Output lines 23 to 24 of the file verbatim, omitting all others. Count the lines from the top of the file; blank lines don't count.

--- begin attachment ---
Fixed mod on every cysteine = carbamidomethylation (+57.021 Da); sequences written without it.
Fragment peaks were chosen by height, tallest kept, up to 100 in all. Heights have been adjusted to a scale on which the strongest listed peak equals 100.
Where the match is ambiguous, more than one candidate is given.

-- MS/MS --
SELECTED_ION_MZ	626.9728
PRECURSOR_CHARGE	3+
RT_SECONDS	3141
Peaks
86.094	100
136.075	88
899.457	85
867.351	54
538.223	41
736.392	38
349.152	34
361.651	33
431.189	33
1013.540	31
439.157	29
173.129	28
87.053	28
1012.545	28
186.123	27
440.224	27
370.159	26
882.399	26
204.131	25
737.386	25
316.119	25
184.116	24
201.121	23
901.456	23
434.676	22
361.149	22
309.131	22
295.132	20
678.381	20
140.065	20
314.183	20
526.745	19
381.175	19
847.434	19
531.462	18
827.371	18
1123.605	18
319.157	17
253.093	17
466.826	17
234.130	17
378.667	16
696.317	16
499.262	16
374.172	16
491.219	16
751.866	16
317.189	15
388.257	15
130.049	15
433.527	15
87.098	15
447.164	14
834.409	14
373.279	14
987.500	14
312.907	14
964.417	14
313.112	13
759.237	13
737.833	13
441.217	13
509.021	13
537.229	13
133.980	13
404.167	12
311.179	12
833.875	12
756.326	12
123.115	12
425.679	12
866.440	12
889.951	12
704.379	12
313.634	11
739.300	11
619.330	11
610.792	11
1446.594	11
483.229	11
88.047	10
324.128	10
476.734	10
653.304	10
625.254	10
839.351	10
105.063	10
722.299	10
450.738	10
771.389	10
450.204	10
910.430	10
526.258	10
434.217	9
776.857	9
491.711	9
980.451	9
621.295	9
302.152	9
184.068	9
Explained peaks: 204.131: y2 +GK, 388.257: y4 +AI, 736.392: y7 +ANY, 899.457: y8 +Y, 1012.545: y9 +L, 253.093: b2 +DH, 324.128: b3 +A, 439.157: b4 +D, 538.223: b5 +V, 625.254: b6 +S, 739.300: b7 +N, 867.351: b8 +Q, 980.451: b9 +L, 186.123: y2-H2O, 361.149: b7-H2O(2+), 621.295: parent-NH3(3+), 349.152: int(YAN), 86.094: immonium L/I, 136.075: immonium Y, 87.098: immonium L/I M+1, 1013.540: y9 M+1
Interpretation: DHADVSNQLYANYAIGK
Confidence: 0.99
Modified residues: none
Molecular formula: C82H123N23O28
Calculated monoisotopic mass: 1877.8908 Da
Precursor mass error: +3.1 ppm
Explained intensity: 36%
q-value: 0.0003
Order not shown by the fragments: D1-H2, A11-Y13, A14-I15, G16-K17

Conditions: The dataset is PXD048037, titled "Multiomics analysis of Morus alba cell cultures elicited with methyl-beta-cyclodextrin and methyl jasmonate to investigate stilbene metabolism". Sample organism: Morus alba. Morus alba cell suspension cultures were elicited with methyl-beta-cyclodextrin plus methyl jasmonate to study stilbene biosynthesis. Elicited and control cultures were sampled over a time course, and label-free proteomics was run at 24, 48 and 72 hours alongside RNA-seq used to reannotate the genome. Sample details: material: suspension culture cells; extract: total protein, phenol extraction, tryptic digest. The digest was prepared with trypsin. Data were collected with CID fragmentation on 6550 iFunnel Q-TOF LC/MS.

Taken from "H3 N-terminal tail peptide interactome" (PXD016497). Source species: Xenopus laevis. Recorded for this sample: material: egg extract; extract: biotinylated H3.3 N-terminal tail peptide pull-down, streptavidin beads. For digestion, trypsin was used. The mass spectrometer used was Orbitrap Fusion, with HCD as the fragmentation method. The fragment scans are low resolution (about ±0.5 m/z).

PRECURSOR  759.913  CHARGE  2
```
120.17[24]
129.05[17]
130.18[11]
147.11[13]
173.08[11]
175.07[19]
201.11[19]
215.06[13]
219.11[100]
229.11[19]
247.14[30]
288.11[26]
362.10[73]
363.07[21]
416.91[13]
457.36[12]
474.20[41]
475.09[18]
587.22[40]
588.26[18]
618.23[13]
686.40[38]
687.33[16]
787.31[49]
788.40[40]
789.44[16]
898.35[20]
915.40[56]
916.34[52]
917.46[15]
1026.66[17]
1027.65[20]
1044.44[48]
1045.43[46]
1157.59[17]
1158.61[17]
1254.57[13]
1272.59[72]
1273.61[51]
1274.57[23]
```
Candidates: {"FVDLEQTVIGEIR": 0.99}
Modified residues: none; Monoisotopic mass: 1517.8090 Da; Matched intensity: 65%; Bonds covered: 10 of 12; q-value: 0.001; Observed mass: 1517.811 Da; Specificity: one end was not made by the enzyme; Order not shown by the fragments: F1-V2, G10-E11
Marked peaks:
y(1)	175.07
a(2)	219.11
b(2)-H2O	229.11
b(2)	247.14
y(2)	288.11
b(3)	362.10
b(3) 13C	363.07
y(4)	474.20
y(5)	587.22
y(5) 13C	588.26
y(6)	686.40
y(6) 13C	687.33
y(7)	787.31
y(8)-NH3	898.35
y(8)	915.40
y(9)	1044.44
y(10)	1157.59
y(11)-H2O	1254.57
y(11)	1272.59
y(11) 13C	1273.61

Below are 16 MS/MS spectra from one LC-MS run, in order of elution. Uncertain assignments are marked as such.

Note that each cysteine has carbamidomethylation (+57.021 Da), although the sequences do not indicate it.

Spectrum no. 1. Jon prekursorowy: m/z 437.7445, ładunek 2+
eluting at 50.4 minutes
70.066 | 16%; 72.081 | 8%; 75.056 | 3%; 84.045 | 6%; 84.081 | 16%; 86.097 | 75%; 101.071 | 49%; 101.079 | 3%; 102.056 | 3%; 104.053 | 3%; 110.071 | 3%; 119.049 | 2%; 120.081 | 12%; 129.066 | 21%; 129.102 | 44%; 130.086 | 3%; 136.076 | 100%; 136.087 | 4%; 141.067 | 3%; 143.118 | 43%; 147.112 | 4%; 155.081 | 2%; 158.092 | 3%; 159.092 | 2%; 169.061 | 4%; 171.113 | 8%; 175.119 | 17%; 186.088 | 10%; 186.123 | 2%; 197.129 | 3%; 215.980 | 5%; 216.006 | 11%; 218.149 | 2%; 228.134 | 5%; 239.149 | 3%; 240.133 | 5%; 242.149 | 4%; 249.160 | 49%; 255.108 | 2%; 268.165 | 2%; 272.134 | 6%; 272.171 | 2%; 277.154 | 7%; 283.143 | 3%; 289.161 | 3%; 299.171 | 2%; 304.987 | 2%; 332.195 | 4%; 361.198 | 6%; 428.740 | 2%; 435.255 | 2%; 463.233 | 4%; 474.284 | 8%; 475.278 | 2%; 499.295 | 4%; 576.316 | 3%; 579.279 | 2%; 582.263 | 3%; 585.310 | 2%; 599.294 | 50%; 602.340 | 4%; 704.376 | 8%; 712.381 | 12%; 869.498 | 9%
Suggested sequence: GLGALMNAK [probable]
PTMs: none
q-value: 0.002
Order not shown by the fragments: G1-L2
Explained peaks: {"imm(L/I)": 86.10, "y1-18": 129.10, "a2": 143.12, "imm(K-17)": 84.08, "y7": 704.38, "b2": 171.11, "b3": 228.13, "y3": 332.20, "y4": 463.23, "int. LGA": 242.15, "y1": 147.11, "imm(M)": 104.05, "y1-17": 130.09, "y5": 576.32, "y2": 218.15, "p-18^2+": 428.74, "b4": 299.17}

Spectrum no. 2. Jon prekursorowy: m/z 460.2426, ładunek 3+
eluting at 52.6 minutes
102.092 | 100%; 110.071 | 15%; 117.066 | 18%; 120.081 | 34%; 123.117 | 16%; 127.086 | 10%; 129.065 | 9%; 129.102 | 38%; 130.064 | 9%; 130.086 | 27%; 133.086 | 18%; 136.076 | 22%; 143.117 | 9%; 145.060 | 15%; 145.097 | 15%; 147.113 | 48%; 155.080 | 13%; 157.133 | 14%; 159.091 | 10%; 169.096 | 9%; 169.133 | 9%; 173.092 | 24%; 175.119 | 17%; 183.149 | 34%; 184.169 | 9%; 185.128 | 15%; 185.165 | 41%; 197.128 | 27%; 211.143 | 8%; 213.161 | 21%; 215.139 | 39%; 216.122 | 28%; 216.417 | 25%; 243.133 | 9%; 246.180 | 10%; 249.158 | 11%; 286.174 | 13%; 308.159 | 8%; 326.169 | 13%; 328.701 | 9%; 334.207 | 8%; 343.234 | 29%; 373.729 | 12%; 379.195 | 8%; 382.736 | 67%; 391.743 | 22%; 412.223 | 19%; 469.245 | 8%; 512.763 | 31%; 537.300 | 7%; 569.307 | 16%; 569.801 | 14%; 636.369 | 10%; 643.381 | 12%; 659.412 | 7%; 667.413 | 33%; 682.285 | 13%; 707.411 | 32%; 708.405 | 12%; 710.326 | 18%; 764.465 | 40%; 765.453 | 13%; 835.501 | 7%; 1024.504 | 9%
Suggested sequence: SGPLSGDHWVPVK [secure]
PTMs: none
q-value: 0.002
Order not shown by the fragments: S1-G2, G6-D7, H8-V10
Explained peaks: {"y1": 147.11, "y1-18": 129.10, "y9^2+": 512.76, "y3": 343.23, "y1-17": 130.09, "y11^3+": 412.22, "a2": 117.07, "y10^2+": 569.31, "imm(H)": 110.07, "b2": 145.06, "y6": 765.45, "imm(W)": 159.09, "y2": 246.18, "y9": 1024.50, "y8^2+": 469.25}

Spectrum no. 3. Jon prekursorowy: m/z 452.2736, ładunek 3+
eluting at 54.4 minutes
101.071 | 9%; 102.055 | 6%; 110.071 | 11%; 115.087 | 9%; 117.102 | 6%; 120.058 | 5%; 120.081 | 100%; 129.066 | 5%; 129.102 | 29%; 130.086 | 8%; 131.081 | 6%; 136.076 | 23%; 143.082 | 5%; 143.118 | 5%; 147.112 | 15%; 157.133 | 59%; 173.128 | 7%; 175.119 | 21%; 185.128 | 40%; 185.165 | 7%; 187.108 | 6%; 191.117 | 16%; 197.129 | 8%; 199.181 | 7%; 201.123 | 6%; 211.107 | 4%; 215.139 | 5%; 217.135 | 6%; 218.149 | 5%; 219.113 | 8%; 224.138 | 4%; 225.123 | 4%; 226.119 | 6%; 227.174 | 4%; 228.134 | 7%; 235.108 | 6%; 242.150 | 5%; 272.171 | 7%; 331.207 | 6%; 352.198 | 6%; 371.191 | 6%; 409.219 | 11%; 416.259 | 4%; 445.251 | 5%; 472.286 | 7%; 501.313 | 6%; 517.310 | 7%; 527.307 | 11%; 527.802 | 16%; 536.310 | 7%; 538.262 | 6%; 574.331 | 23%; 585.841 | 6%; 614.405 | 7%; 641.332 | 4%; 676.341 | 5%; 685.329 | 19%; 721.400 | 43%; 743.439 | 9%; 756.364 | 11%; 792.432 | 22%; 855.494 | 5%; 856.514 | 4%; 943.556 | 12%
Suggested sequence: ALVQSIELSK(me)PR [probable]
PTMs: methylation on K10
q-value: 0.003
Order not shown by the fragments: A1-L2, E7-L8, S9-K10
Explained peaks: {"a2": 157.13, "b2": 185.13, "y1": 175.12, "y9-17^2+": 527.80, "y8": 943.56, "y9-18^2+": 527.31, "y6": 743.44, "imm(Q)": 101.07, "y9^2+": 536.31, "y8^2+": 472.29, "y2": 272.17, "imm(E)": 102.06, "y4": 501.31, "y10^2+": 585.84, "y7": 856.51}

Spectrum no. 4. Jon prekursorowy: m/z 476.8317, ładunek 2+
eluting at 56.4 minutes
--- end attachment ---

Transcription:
186.123	27
440.224	27